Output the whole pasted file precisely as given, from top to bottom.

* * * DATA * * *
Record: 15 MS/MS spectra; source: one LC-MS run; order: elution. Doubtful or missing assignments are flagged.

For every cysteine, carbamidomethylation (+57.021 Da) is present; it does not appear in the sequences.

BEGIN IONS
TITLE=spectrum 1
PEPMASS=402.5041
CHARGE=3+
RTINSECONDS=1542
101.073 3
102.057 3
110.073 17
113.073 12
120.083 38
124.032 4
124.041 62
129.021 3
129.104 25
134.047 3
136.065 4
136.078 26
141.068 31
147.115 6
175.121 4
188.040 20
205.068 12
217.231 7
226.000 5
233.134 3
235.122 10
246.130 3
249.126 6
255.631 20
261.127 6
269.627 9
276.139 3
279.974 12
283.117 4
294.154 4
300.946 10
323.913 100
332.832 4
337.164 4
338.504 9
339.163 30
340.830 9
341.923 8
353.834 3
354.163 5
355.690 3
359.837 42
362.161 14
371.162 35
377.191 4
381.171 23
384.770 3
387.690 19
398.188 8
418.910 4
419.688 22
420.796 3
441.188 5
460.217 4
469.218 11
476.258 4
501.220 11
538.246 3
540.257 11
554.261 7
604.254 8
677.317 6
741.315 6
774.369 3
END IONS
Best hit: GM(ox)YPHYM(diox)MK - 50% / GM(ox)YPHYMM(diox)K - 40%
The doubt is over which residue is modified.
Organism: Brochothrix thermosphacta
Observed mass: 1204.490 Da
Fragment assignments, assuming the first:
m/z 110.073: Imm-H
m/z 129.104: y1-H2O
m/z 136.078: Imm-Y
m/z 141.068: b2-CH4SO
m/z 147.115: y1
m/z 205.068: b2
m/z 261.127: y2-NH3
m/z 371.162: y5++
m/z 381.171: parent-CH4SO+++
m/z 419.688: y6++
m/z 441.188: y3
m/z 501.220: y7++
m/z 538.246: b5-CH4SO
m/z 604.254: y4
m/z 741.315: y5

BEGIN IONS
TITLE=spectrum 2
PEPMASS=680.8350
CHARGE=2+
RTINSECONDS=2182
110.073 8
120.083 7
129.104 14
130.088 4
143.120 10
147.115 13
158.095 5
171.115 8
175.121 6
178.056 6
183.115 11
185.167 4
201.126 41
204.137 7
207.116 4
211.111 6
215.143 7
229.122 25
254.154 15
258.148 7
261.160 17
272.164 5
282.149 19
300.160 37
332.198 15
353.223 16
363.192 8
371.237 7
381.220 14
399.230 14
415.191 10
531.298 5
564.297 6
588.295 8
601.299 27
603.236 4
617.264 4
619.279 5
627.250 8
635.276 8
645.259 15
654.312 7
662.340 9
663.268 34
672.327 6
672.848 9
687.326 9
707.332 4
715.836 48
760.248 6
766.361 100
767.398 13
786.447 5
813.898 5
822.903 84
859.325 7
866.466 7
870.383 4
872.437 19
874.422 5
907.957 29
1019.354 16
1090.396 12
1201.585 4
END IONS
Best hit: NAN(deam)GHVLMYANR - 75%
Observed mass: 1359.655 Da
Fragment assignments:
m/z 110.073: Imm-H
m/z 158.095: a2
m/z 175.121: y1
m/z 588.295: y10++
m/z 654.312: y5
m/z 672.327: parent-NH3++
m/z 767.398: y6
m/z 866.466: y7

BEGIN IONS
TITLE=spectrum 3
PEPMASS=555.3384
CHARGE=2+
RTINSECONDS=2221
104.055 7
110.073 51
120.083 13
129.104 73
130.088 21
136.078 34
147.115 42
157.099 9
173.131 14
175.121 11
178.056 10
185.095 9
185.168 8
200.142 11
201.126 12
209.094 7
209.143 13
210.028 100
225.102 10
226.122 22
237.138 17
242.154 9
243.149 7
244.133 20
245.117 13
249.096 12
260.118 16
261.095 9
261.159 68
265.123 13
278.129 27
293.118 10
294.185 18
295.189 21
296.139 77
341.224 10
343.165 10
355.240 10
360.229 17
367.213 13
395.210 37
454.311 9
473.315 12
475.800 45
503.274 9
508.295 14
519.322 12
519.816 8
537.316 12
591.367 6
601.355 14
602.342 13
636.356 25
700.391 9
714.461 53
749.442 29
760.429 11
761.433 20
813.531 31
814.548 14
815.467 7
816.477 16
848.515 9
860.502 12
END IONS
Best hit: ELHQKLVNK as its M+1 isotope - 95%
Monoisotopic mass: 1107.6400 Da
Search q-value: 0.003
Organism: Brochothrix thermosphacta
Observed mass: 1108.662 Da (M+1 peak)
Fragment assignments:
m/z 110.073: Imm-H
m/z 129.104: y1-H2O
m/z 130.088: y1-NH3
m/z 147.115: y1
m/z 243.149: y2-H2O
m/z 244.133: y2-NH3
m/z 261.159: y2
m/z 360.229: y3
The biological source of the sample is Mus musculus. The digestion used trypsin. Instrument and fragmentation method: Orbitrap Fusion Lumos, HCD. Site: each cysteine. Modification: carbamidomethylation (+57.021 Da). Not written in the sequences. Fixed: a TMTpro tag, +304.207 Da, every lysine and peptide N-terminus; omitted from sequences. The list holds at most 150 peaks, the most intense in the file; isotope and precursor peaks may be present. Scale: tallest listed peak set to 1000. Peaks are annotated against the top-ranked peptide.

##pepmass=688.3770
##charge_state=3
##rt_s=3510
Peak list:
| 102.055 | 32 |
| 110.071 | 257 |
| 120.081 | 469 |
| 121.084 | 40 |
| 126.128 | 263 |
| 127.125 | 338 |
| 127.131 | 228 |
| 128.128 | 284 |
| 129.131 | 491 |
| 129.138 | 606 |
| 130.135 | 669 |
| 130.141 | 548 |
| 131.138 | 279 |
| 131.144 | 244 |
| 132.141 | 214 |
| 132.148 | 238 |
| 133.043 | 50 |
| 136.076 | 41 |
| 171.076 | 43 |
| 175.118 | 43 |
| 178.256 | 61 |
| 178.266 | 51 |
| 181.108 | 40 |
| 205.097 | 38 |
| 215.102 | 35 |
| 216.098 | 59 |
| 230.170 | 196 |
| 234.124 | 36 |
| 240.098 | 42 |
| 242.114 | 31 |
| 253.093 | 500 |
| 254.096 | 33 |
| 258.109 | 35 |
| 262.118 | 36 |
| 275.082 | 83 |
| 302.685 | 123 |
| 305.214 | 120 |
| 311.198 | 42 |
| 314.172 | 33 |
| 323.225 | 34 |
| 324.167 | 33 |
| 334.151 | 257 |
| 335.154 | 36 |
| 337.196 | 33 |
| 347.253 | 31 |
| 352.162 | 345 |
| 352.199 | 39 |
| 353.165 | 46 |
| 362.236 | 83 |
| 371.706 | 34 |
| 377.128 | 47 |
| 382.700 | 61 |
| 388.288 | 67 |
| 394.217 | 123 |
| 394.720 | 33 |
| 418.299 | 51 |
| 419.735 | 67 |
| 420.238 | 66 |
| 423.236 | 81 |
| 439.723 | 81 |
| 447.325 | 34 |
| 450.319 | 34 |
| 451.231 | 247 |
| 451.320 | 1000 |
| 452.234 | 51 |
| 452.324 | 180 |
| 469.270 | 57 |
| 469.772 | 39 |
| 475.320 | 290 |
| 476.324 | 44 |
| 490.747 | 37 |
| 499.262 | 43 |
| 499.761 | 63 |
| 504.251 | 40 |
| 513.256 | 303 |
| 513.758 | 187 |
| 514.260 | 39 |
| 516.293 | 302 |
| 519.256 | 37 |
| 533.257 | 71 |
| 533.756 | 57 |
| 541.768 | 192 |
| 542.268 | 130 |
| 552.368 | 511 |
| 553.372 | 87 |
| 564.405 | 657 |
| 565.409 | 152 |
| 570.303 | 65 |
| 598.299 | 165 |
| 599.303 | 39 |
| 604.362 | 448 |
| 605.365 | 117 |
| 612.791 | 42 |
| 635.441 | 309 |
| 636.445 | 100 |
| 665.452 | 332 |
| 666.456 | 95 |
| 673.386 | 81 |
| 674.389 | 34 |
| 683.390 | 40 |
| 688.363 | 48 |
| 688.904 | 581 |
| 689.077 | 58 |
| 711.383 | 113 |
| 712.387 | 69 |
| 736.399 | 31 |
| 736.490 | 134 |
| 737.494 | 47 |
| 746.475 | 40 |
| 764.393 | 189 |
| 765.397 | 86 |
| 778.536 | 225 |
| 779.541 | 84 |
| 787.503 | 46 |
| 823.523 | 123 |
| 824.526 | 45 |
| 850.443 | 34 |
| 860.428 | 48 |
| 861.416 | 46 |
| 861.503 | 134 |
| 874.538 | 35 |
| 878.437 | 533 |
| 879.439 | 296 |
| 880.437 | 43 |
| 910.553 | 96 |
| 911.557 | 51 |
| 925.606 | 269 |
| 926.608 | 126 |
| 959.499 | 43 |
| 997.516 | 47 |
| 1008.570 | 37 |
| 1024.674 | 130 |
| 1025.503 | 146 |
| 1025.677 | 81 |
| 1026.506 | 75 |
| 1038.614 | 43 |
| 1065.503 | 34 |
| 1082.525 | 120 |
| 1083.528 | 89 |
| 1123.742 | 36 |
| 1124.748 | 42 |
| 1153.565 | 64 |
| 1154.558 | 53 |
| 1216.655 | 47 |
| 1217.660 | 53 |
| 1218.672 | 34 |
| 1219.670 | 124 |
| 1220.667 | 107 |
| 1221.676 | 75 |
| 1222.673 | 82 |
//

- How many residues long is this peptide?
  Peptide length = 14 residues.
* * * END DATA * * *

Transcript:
Record: 15 MS/MS spectra; source: one LC-MS run; order: elution. Doubtful or missing assignments are flagged.

For every cysteine, carbamidomethylation (+57.021 Da) is present; it does not appear in the sequences.

BEGIN IONS
TITLE=spectrum 1
PEPMASS=402.5041
CHARGE=3+
RTINSECONDS=1542
101.073 3
102.057 3
110.073 17
113.073 12
120.083 38
124.032 4
124.041 62
129.021 3
129.104 25
134.047 3
136.065 4
136.078 26
141.068 31
147.115 6
175.121 4
188.040 20
205.068 12
217.231 7
226.000 5
233.134 3
235.122 10
246.130 3
249.126 6
255.631 20
261.127 6
269.627 9
276.139 3
279.974 12
283.117 4
294.154 4
300.946 10
323.913 100
332.832 4
337.164 4
338.504 9
339.163 30
340.830 9
341.923 8
353.834 3
354.163 5
355.690 3
359.837 42
362.161 14
371.162 35
377.191 4
381.171 23
384.770 3
387.690 19
398.188 8
418.910 4
419.688 22
420.796 3
441.188 5
460.217 4
469.218 11
476.258 4
501.220 11
538.246 3
540.257 11
554.261 7
604.254 8
677.317 6
741.315 6
774.369 3
END IONS
Best hit: GM(ox)YPHYM(diox)MK - 50% / GM(ox)YPHYMM(diox)K - 40%
The doubt is over which residue is modified.
Organism: Brochothrix thermosphacta
Observed mass: 1204.490 Da
Fragment assignments, assuming the first:
m/z 110.073: Imm-H
m/z 129.104: y1-H2O
m/z 136.078: Imm-Y
m/z 141.068: b2-CH4SO
m/z 147.115: y1
m/z 205.068: b2
m/z 261.127: y2-NH3
m/z 371.162: y5++
m/z 381.171: parent-CH4SO+++
m/z 419.688: y6++
m/z 441.188: y3
m/z 501.220: y7++
m/z 538.246: b5-CH4SO
m/z 604.254: y4
m/z 741.315: y5

BEGIN IONS
TITLE=spectrum 2
PEPMASS=680.8350
CHARGE=2+
RTINSECONDS=2182
110.073 8
120.083 7
129.104 14
130.088 4
143.120 10
147.115 13
158.095 5
171.115 8
175.121 6
178.056 6
183.115 11
185.167 4
201.126 41
204.137 7
207.116 4
211.111 6
215.143 7
229.122 25
254.154 15
258.148 7
261.160 17
272.164 5
282.149 19
300.160 37
332.198 15
353.223 16
363.192 8
371.237 7
381.220 14
399.230 14
415.191 10
531.298 5
564.297 6
588.295 8
601.299 27
603.236 4
617.264 4
619.279 5
627.250 8
635.276 8
645.259 15
654.312 7
662.340 9
663.268 34
672.327 6
672.848 9
687.326 9
707.332 4
715.836 48
760.248 6
766.361 100
767.398 13
786.447 5
813.898 5
822.903 84
859.325 7
866.466 7
870.383 4
872.437 19
874.422 5
907.957 29
1019.354 16
1090.396 12
1201.585 4
END IONS
Best hit: NAN(deam)GHVLMYANR - 75%
Observed mass: 1359.655 Da
Fragment assignments:
m/z 110.073: Imm-H
m/z 158.095: a2
m/z 175.121: y1
m/z 588.295: y10++
m/z 654.312: y5
m/z 672.327: parent-NH3++
m/z 767.398: y6
m/z 866.466: y7

BEGIN IONS
TITLE=spectrum 3
PEPMASS=555.3384
CHARGE=2+
RTINSECONDS=2221
104.055 7
110.073 51
120.083 13
129.104 73
130.088 21
136.078 34
147.115 42
157.099 9
173.131 14
175.121 11
178.056 10
185.095 9
185.168 8
200.142 11
201.126 12
209.094 7
209.143 13
210.028 100
225.102 10
226.122 22
237.138 17
242.154 9
243.149 7
244.133 20
245.117 13
249.096 12
260.118 16
261.095 9
261.159 68
265.123 13
278.129 27
293.118 10
294.185 18
295.189 21
296.139 77
341.224 10
343.165 10
355.240 10
360.229 17
367.213 13
395.210 37
454.311 9
473.315 12
475.800 45
503.274 9
508.295 14
519.322 12
519.816 8
537.316 12
591.367 6
601.355 14
602.342 13
636.356 25
700.391 9
714.461 53
749.442 29
760.429 11
761.433 20
813.531 31
814.548 14
815.467 7
816.477 16
848.515 9
860.502 12
END IONS
Best hit: ELHQKLVNK as its M+1 isotope - 95%
Monoisotopic mass: 1107.6400 Da
Search q-value: 0.003
Organism: Brochothrix thermosphacta
Observed mass: 1108.662 Da (M+1 peak)
Fragment assignments:
m/z 110.073: Imm-H
m/z 129.104: y1-H2O
m/z 130.088: y1-NH3
m/z 147.115: y1
m/z 243.149: y2-H2O
m/z 244.133: y2-NH3
m/z 261.159: y2
m/z 360.229: y3
The biological source of the sample is Mus musculus. The digestion used trypsin. Instrument and fragmentation method: Orbitrap Fusion Lumos, HCD. Site: each cysteine. Modification: carbamidomethylation (+57.021 Da). Not written in the sequences. Fixed: a TMTpro tag, +304.207 Da, every lysine and peptide N-terminus; omitted from sequences. The list holds at most 150 peaks, the most intense in the file; isotope and precursor peaks may be present. Scale: tallest listed peak set to 1000. Peaks are annotated against the top-ranked peptide.

##pepmass=688.3770
##charge_state=3
##rt_s=3510
Peak list:
| 102.055 | 32 |
| 110.071 | 257 |
| 120.081 | 469 |
| 121.084 | 40 |
| 126.128 | 263 |
| 127.125 | 338 |
| 127.131 | 228 |
| 128.128 | 284 |
| 129.131 | 491 |
| 129.138 | 606 |
| 130.135 | 669 |
| 130.141 | 548 |
| 131.138 | 279 |
| 131.144 | 244 |
| 132.141 | 214 |
| 132.148 | 238 |
| 133.043 | 50 |
| 136.076 | 41 |
| 171.076 | 43 |
| 175.118 | 43 |
| 178.256 | 61 |
| 178.266 | 51 |
| 181.108 | 40 |
| 205.097 | 38 |
| 215.102 | 35 |
| 216.098 | 59 |
| 230.170 | 196 |
| 234.124 | 36 |
| 240.098 | 42 |
| 242.114 | 31 |
| 253.093 | 500 |
| 254.096 | 33 |
| 258.109 | 35 |
| 262.118 | 36 |
| 275.082 | 83 |
| 302.685 | 123 |
| 305.214 | 120 |
| 311.198 | 42 |
| 314.172 | 33 |
| 323.225 | 34 |
| 324.167 | 33 |
| 334.151 | 257 |
| 335.154 | 36 |
| 337.196 | 33 |
| 347.253 | 31 |
| 352.162 | 345 |
| 352.199 | 39 |
| 353.165 | 46 |
| 362.236 | 83 |
| 371.706 | 34 |
| 377.128 | 47 |
| 382.700 | 61 |
| 388.288 | 67 |
| 394.217 | 123 |
| 394.720 | 33 |
| 418.299 | 51 |
| 419.735 | 67 |
| 420.238 | 66 |
| 423.236 | 81 |
| 439.723 | 81 |
| 447.325 | 34 |
| 450.319 | 34 |
| 451.231 | 247 |
| 451.320 | 1000 |
| 452.234 | 51 |
| 452.324 | 180 |
| 469.270 | 57 |
| 469.772 | 39 |
| 475.320 | 290 |
| 476.324 | 44 |
| 490.747 | 37 |
| 499.262 | 43 |
| 499.761 | 63 |
| 504.251 | 40 |
| 513.256 | 303 |
| 513.758 | 187 |
| 514.260 | 39 |
| 516.293 | 302 |
| 519.256 | 37 |
| 533.257 | 71 |
| 533.756 | 57 |
| 541.768 | 192 |
| 542.268 | 130 |
| 552.368 | 511 |
| 553.372 | 87 |
| 564.405 | 657 |
| 565.409 | 152 |
| 570.303 | 65 |
| 598.299 | 165 |
| 599.303 | 39 |
| 604.362 | 448 |
| 605.365 | 117 |
| 612.791 | 42 |
| 635.441 | 309 |
| 636.445 | 100 |
| 665.452 | 332 |
| 666.456 | 95 |
| 673.386 | 81 |
| 674.389 | 34 |
| 683.390 | 40 |
| 688.363 | 48 |
| 688.904 | 581 |
| 689.077 | 58 |
| 711.383 | 113 |
| 712.387 | 69 |
| 736.399 | 31 |
| 736.490 | 134 |
| 737.494 | 47 |
| 746.475 | 40 |
| 764.393 | 189 |
| 765.397 | 86 |
| 778.536 | 225 |
| 779.541 | 84 |
| 787.503 | 46 |
| 823.523 | 123 |
| 824.526 | 45 |
| 850.443 | 34 |
| 860.428 | 48 |
| 861.416 | 46 |
| 861.503 | 134 |
| 874.538 | 35 |
| 878.437 | 533 |
| 879.439 | 296 |
| 880.437 | 43 |
| 910.553 | 96 |
| 911.557 | 51 |
| 925.606 | 269 |
| 926.608 | 126 |
| 959.499 | 43 |
| 997.516 | 47 |
| 1008.570 | 37 |
| 1024.674 | 130 |
| 1025.503 | 146 |
| 1025.677 | 81 |
| 1026.506 | 75 |
| 1038.614 | 43 |
| 1065.503 | 34 |
| 1082.525 | 120 |
| 1083.528 | 89 |
| 1123.742 | 36 |
| 1124.748 | 42 |
| 1153.565 | 64 |
| 1154.558 | 53 |
| 1216.655 | 47 |
| 1217.660 | 53 |
| 1218.672 | 34 |
| 1219.670 | 124 |
| 1220.667 | 107 |
| 1221.676 | 75 |
| 1222.673 | 82 |
//

- How many residues long is this peptide?
  Peptide length = 14 residues.